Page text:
The top free agents in the NBA are all bought up, but just like the department store clearance bin, there are still some outstanding bargain players available.
That's not to say any of these players are elite or All-Stars. In fact, most of them aren't even bona fide starters. However, they'll give great production for the money they'll make, and all can, at the very least, be key role players off the bench.
With that, here are seven bargains that are still on the clearance rack.
Malcolm Thomas was the surprise player of the NBA Summer League. Note: He was the surprise player.
In fact, he is the only player on the All-Summer League team who is a free agent.
Comparisons to Taj Gibson are not entirely fair. He is similar to Gibson in many ways, including his defensive intensity and ability to guard perimeter players. However he doesn't have Gibson's strength.
That being said, he did have an impressive summer campaign, averaging better than 11 boards and 10 points per game.
He also has the kind of defensive instincts and intensity that Tom Thibodeau loves.
That doesn't mean he'll wind up a Bull though, as Chicago's not the only team interested. The latest reports are that he got a lot of attention.
Forward Malcolm Thomas, the only free agent on the All-Summer League team, getting solid interest primarily from ATL, CHA, CHI and LAC.— Marc J. Spears (@SpearsNBAYahoo) July 24, 2012
Nothing like parlaying the summer league into a job. Someone will get a quality player for next to nothing. Thomas has a great chance to be this year's Ivan Johnson.
Alonzo Gee is a bit of a one-trick pony, but that trick is pretty valuable. He cuts to the rim and finishes extremely well. We're talking "SportsCenter Top 10" well.
Some people are going to complain that that doesn't mean everything, and I'll agree. It means he's worth a million bones or so a year though.
Someone might even land him for less than that, and that's not bad if a team wants to add scoring off the bench.
Jonny Flynn has been beset by injuries for most of his career, but when he's played, he's done so relatively well, particularly for a player who can be had for less than $2 million.
Last year he averaged 12.0 points and 8.7 dimes per 36 minutes with the Portland Trail Blazers, which is more than adequate for a backup point guard.
Yes, he turns the ball over. Yes, he plays poor defense. Yes, he has some big holes in his game.
He's also only 22 years old and has plenty of room to develop. Provided he gets to a team with a coach who can develop players, it's not too late for Flynn to justify his status as a No. 6 overall pick. Should he finally live up to his potential, he could be an absolute steal.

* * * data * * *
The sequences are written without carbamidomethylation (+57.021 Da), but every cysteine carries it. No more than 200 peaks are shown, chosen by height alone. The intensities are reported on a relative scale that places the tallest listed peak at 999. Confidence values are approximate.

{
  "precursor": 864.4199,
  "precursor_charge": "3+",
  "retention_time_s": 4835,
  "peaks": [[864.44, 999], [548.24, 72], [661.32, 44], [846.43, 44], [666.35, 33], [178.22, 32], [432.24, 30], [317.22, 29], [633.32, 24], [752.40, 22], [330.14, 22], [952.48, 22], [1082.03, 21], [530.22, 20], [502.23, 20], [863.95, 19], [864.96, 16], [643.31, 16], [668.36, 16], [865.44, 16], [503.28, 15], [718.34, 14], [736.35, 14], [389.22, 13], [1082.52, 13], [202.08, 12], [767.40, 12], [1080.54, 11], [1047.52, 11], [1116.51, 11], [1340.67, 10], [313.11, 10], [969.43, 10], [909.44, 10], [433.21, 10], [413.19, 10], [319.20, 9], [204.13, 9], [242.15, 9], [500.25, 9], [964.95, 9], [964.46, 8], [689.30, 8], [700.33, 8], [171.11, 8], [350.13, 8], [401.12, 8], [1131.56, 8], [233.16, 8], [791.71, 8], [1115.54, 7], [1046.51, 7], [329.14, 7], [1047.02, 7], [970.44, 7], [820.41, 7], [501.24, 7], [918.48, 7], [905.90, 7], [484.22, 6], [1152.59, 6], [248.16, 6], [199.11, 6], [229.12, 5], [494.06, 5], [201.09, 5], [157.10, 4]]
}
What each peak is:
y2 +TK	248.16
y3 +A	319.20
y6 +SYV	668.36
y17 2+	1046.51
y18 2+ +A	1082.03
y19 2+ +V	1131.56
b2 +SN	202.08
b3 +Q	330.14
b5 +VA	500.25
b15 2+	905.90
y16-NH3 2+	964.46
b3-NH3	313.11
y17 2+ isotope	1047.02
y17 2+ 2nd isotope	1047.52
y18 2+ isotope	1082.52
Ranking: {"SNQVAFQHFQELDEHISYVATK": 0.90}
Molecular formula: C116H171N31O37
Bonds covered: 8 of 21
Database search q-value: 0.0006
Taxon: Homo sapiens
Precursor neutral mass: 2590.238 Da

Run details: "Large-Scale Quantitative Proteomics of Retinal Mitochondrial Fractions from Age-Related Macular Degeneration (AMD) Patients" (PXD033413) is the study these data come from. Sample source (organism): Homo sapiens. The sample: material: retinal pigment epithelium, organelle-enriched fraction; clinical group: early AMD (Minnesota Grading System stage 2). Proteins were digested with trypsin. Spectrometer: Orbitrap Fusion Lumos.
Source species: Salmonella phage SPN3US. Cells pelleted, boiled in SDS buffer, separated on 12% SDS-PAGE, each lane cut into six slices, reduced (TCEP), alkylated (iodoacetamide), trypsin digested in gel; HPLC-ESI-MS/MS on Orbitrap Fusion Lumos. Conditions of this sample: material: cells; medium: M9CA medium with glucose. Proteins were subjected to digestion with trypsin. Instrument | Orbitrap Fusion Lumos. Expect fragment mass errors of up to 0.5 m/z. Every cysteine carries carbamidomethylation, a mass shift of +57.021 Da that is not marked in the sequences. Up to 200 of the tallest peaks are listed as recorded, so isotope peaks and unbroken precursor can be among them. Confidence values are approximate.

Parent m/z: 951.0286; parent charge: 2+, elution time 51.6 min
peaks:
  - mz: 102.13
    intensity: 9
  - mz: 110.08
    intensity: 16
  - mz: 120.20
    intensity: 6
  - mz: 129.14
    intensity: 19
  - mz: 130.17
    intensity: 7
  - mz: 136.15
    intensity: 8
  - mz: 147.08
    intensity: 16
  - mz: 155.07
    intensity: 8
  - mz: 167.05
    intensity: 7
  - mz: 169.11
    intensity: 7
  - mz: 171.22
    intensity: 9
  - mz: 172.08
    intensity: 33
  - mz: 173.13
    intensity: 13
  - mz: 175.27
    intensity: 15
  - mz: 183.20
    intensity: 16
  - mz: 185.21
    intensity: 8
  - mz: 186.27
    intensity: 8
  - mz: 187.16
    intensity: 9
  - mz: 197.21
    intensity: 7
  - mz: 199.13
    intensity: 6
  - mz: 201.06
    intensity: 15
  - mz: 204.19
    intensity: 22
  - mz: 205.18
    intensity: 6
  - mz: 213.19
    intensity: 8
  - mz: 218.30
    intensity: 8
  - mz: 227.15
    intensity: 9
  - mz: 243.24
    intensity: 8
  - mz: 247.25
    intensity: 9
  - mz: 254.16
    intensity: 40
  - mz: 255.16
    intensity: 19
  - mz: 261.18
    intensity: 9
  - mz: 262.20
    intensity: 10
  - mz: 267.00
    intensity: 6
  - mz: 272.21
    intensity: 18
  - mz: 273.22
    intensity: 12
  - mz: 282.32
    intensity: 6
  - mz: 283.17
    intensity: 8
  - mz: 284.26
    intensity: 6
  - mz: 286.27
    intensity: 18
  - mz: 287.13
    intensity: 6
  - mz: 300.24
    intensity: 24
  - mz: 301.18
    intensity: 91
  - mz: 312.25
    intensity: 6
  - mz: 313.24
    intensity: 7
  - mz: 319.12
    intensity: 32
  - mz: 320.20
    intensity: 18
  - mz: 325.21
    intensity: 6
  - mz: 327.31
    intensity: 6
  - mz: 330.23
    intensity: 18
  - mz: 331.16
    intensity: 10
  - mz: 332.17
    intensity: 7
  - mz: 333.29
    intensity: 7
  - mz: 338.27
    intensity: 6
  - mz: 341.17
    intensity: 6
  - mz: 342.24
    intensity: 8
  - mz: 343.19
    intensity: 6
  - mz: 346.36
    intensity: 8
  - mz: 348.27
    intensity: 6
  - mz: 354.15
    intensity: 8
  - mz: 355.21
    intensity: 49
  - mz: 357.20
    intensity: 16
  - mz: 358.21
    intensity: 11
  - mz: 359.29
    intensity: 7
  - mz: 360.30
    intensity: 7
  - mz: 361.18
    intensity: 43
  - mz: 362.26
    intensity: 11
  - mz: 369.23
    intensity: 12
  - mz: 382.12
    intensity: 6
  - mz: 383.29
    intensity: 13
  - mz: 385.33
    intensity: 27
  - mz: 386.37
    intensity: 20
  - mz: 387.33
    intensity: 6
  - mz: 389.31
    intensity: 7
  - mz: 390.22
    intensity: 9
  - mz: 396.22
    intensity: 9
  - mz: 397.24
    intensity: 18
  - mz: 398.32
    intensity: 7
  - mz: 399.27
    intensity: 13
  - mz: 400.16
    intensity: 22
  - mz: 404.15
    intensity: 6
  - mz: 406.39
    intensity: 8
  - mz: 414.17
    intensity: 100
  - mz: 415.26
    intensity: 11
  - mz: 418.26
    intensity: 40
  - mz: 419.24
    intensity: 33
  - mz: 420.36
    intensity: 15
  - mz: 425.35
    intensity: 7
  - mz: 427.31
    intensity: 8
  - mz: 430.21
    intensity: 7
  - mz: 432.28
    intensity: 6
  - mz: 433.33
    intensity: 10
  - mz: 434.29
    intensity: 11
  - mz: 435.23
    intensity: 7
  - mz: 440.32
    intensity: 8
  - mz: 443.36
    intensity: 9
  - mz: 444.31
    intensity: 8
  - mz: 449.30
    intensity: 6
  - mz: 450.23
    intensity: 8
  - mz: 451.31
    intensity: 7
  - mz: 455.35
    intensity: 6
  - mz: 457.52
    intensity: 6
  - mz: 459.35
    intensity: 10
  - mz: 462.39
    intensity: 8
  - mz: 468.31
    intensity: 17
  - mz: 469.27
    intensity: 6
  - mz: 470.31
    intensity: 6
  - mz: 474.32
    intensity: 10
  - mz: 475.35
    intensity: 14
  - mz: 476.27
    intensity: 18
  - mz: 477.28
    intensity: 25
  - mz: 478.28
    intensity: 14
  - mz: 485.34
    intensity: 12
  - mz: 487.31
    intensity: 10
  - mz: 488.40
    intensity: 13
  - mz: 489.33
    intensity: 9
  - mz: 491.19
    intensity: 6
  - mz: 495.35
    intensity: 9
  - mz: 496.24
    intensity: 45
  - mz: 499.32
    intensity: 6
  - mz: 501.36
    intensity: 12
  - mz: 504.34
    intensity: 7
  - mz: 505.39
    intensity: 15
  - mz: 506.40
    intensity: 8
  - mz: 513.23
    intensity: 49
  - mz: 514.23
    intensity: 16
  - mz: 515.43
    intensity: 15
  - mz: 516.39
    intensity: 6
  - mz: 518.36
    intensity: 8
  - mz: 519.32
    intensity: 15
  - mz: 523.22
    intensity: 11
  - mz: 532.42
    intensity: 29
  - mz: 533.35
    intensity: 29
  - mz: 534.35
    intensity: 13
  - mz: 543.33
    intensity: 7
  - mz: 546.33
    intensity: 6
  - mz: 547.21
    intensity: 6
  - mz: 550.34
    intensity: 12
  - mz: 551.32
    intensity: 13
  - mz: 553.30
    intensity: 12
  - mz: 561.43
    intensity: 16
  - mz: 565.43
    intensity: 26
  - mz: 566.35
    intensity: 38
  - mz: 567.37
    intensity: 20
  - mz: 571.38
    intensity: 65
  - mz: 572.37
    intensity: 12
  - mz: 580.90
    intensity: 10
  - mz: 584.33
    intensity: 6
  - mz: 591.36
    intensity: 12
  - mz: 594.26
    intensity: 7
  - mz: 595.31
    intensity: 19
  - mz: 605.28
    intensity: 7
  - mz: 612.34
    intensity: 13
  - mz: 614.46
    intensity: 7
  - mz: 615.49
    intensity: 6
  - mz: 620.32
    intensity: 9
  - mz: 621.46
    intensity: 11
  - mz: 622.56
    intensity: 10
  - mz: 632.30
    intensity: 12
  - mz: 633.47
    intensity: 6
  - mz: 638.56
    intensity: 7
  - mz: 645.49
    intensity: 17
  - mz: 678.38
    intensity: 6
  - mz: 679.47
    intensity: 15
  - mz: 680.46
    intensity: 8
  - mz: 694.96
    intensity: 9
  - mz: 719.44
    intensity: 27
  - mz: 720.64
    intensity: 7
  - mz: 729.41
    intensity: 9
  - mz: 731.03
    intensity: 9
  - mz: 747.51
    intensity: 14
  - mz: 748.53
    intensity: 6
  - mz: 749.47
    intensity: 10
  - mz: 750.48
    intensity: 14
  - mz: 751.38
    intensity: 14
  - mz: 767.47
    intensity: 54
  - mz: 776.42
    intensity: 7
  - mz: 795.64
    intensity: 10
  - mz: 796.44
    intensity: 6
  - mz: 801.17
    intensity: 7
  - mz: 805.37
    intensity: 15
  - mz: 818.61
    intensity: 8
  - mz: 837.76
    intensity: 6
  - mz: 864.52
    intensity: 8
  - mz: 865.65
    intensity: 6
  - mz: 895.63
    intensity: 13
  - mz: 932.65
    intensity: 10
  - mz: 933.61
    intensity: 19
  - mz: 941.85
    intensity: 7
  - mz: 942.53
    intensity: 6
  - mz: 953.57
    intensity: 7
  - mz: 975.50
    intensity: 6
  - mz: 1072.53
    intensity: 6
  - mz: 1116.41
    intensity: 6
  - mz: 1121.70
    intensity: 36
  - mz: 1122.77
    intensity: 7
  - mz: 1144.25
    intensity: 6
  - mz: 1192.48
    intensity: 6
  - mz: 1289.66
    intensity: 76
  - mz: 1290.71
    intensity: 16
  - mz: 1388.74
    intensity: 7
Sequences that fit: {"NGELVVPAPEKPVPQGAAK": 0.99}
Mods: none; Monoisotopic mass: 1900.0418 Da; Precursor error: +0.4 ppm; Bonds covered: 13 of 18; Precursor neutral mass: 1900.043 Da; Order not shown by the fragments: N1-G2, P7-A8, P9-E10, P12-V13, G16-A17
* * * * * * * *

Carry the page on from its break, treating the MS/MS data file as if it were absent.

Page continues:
I'm a bit surprised that Carlos Delfino has still not been snatched up. He's another player who isn't going to lead your team to the finals, but he will contribute a lot for his paycheck coming off the bench.
Over his career, he's scored 12.4 points and added 5.8 rebounds per 36 minutes.
He's also ready to turn 30 years old, and maybe that's why teams are backing away from him. Still, he's worth a couple of million for a couple of years.
Whoever gets him will get a contributor who fills the "savvy veteran" role nicely. He'll contribute not just with his talent but with his NBA and Olympic experience.
Brandon Rush is a player I'm not ashamed to say I have something of a man crush on. I get those feelings for just about any player who puts his absolute soul on the floor when he plays defense, and Rush commits to that.
He is also an excellent three-point shooter, knocking down over 40 percent from beyond the arc for his career.
In short, he's Kyle Korver and Ronnie Brewer rolled into one. He'll become a fan favorite if he's a bench player, but his inability to handle the rock makes him a tough starter.
Andrei Kirilenko was one of the most complete, all-around players in the NBA just a couple of years ago. Unless Dirk Nowitzki beats him to it, Kirilenko could become the 15th player in league history to notch 10,000 points, 4,000 boards, 2,000 assists, 1,000 steals and 1,000 blocks.
Kirilenko fills the stat sheet, but he doesn't do it cheaply. What he does always has an impact on the game, and because of that he tends to have a positive impact on the players around him.
Having him work alongside Gerald Wallace would make for a formidable two-man challenge which could overcome the shortcomings of the Brooklyn Nets' own Brook Lopez.
If the Nets land Kirilenko (as they're rumored to be in pursuit), it would be a great signing as there's a good chance he'd take less to play under a Russian owner and alongside former Utah Jazz starter Deron Williams.
Given their salary cap restrictions, the Nets would have to pay him more than he's worth, but he could just go there. If he does, he'll be one of the best signings, in terms of production per dollar, in the NBA.
Carl Landry is arguably the best free agent still available, and considering most teams' contract situations, someone will land him for considerably less than the $8 million he made last year.
Over the last two seasons, he's averaged 16.9 points on .502 shooting and added 6.7 rebounds per 36 minutes.
Landry has the full potential to be a starter for an NBA team, or at the very least the first or second man off the bench. He's a player that will be worth twice what he makes in the 2013, so someone needs to step in and grab him up.
It's a distinct possibility that no player not on a rookie contract will produce more for less than Landry.